Understanding Peptides, Stem Cells and Growth Factors in Skin Care

Anti-Aging Trifecta: Understanding the Difference Between Peptides, Stem Cells and Growth Factors in Skin Care

Remember the days when your skin care routine consisted of simply washing your face with whatever soap was available and maybe slathering on some lotion afterward? (Ok, maybe you were a more sophisticated teenager than us.)  Skin care has certainly evolved over the years, and the industry continues to make leaps and bounds when it comes to formulating the most effective, science-based products possible.  There’s just no excuse for using sub-par skin care products, especially if you’re serious about aging gracefully.  

With advances in the use of protein-based ingredients such as peptides, stem cells, and growth factors, you can not only change the appearance of your skin, but how it behaves.  Sound high-tech and futuristic?  That’s because it is.

In this article we’ll give you the scoop on peptides, stem cells, and growth factors and how they might make a good addition to your skin care regimen.

Sending the right signals

If you have no idea what peptides, stem cells and growth factors are, don’t be dismayed. The science behind how these substances are used in skin care is very complex and, admittedly, quite confusing.  In essence, it’s all about proteins.

You may have heard that proteins are “the building blocks of life.”  This is definitely true when it comes to your skin. Collagen is the protein that provides structure to the skin, accounting for around 75% of its weight1

Unfortunately, we produce less and less collagen as we age, and collagen fibers become increasingly disorganized, leading to sagging, wrinkled skin.

While some skin care products contain collagen that can be applied topically, some of the more sophisticated skin care products on the market include ingredients that can also tell the skin to produce more collagen.

But the importance of proteins in skin care goes far beyond collagen alone.

Enter peptides, stem cells and growth factors.  These special proteins can signal skin cells to do some pretty amazing things.  Using any, or – even better – all three can go much further in maintaining youthful skin than simply cleansing and moisturizing.

How do we know?

Read on for the mind-blowing details.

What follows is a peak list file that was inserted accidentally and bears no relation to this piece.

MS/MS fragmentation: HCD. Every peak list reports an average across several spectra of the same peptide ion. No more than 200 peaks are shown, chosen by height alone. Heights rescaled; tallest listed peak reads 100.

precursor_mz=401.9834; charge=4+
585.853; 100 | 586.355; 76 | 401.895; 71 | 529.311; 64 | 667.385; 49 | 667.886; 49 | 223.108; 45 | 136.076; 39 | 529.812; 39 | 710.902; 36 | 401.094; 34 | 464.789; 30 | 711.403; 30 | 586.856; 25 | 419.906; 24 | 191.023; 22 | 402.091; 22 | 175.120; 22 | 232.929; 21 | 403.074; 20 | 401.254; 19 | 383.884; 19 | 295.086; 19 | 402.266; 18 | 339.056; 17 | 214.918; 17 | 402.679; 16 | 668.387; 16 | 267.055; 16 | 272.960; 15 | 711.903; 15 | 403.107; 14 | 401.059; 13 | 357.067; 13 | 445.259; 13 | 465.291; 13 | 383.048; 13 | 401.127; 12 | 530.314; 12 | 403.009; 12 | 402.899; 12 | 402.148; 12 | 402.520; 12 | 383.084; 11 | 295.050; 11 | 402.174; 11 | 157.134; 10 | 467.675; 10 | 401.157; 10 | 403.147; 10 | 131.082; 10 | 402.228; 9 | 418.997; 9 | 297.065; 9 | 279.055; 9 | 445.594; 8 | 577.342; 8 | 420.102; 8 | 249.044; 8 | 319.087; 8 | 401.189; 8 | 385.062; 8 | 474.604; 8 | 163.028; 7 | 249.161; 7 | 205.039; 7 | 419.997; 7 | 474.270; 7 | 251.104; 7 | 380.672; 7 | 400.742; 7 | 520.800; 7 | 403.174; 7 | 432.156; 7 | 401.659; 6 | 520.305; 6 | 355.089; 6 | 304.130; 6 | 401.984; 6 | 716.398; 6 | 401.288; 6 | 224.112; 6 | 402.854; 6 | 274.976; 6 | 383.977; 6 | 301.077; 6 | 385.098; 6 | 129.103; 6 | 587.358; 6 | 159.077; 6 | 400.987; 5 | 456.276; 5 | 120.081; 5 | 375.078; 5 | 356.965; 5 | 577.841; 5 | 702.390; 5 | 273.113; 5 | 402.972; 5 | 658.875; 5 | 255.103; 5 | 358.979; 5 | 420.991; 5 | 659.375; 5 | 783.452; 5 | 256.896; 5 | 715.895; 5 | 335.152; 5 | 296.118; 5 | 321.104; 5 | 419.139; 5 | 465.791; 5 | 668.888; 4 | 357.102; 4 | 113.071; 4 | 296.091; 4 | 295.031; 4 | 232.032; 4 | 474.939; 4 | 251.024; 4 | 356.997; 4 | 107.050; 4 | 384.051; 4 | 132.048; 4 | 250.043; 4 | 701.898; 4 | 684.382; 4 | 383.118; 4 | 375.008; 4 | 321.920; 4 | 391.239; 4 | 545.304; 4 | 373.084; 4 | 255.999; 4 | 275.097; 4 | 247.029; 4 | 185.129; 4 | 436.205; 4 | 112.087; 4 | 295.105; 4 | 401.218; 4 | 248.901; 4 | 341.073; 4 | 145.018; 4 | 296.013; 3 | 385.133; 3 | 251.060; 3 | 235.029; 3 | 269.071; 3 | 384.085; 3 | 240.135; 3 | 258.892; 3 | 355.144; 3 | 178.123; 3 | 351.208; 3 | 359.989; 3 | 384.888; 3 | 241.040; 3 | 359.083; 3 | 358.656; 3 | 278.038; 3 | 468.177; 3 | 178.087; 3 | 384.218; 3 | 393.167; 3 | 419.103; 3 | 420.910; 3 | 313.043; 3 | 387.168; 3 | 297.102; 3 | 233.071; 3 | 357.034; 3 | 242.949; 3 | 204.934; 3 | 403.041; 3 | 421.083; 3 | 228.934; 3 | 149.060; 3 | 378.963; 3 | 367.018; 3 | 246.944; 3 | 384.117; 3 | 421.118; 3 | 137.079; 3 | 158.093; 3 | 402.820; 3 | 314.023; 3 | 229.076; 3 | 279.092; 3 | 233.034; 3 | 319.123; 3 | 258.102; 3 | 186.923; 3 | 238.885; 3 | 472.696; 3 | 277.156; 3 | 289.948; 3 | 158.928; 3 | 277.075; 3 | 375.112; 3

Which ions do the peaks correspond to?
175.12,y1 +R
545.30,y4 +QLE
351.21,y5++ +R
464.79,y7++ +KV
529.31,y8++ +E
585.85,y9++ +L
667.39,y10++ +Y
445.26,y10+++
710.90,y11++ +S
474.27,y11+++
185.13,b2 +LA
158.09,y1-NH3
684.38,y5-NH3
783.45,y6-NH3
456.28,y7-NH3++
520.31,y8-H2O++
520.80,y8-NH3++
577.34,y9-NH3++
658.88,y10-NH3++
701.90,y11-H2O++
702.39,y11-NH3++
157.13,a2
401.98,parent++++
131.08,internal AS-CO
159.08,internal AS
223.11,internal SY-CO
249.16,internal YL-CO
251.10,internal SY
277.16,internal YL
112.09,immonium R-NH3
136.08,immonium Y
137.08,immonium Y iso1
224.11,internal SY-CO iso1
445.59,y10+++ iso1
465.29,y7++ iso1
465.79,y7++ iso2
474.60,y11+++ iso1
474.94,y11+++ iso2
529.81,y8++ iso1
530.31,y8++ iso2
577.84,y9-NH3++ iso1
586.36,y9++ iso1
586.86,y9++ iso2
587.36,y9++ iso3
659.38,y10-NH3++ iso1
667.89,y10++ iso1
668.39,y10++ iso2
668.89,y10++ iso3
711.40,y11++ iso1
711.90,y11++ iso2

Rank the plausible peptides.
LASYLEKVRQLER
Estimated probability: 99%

The power of peptides

Peptides are chains of amino acids, the organic compounds that combine to form proteins, including collagen.  The science behind peptide use in the skin care industry is growing, and new synthetic peptides continue to be engineered, which means that you can find products containing peptides to meet your specific skin concerns. Some peptides you may find in medical-grade skin care products include:

Peptides that stimulate collagen production

These peptides connect with receptors on cells within the skin and tell them to start making more collagen.  They’re like the foremen in a factory production line.  Want increased collagen synthesis in your skin? Look for palmitoyl tripeptides 1 and 5 and palmitoyl pentapeptide – 4 (also listed as Matrixyl).

These peptides have been shown to produce results similar to retinol, so they can be a good alternative for people with sensitive skin who want the anti-aging benefits of retinol without its potentially harsh side effects.


Neuropeptides work by inhibiting the body’s signals that tell facial muscles to contract. Weaker muscles contractions = less noticeable wrinkles. Some examples of neuropeptides include:

Acetyl Hexapeptide-8 (Argireline) blocks the release of a chemical called acetylcholine, which directs nerve cells in the muscles to contract. Another peptide, dipeptide diaminobutyroyl benzylamide diacetate (say that five times fast!) stops acetylcholine from binding to receptors outside of the muscle fibers3.

Pentapeptide-18 reduces the activity of nerve cells, leading to decreased muscle contraction, while palmitoyl hexapeptide – 52 reduces the amount of chemicals that reach your muscles directing them to contract2.

Likewise, palmitoyl heptapeptide-18 restricts the channel through which these chemicals reach the muscles2.

Copper peptide (GHK-Cu) – promotes healing and collagen production by delivering important elements, including copper (duh), to skin cells.

These are just a sampling of peptides to look for when shopping for skin care products.  As you probably noticed, these peptides often perform complimentary functions, so it’s best to look for formulas that contain multiple peptides in order to achieve the best results.  

Better yet, seek out products that contain stem cells and/or growth factor along with peptides.

How will this help your skin?

It all comes down to potential.

Stem cells

When you were a small child, you probably dreamed about what you wanted to be when you grew up.  The possibilities to your young mind were endless. Stem cells are a bit like children in that they can develop into almost any type of cell, depending on the conditions in which they grow and divide. This gives them enormous potential to be used for a variety of applications, including the regeneration of skin cells.